Radicalisation to terrorism in Kenya and Uganda: a political socialisation perspective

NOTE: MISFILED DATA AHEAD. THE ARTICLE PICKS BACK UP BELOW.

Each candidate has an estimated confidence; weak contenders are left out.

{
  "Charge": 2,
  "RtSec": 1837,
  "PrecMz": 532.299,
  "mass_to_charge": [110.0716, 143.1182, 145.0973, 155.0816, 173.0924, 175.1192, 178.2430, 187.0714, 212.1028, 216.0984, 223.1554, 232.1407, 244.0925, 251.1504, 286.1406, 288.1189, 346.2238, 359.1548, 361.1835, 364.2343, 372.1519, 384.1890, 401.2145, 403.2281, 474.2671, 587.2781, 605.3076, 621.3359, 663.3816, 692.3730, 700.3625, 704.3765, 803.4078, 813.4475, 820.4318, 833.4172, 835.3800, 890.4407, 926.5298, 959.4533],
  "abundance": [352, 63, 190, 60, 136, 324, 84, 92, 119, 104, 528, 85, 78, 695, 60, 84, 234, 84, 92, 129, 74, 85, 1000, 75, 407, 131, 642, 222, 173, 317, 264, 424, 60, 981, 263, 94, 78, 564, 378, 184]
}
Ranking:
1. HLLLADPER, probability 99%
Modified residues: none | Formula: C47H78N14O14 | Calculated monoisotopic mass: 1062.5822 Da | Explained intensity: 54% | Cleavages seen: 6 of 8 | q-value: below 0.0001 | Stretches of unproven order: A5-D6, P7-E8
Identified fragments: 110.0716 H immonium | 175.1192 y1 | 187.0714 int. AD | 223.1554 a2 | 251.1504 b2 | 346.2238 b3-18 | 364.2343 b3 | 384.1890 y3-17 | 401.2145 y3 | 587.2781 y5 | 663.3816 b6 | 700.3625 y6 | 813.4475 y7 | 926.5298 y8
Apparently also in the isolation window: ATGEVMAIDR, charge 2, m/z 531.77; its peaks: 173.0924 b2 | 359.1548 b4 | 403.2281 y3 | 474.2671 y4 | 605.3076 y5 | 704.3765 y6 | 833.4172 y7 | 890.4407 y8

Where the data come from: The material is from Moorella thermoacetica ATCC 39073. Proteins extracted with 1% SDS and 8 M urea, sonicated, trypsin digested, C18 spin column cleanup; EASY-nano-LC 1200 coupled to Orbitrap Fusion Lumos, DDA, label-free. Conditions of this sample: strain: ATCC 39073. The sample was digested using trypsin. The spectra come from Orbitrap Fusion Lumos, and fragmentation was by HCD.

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Africa is increasingly being classified as the new battleground against terrorism. Yet, despite this renewed interest, countries on the continent have been experiencing manifestations of this threat already for several decades. Similar to most countries in the Middle East, Asia, Latin America and Europe, countries on the African continent focus on addressing the symptoms and not the cause of terrorism. In addressing the manifestations of terrorism, countries directly affected by acts of terrorism predominantly adopted a security-centric approach in an attempt to bring an end to the violence. Although this might be effective in the short term, in the majority of cases, a security-centric approach has proven to be ineffective and often even counterproductive. Realising this, several scholars—and, since 2006, also the United Nations in its Global Counterterrorism Strategy—have called for addressing the underlying reasons, or conditions conducive to terrorism. Despite this positive shift in focus, governments on the African continent continue to refer to outdated lessons learned from other countries, mostly on other continents, when formulating their own counter-terrorism (CT) strategy. Learning from the experiences of others is necessary, yet foreign CT lessons often tend to be broad and general and, as a result, ineffective. Policy makers and practitioners tend to fall into the trap of framing counter strategies on what are assumed to be the underlying driving factors instead of actually conducting empirical research into the ‘real reasons’. It is from this premise that interviews were conducted with 285 individuals and family members associated with al-Shabaab and the Mombasa Republican Council (MRC) in Kenya and the Allied Democratic Forces (ADF) and the Lord’s Resistance Army (LRA) in Uganda in an attempt to find empirical evidence to support or discard what are perceived to be the root causes of recruitment into these four militant organisations. The resulting doctoral dissertation has as its most important lesson: countering and preventing terrorism should start with looking at the ‘who’ in addition to asking ‘why’. This article is a summary of the main research findings capturing the personal backgrounds of respondents representing the four organisations. Specific reference will be made to early childhood, the school and friends as socialisation agents in establishing ethnic and religious identity. The analysis concludes by describing the influence of these factors on radicalisation associated with external—most notably, economic, educational and political—circumstances in identifying the most critical factor driving radicalisation.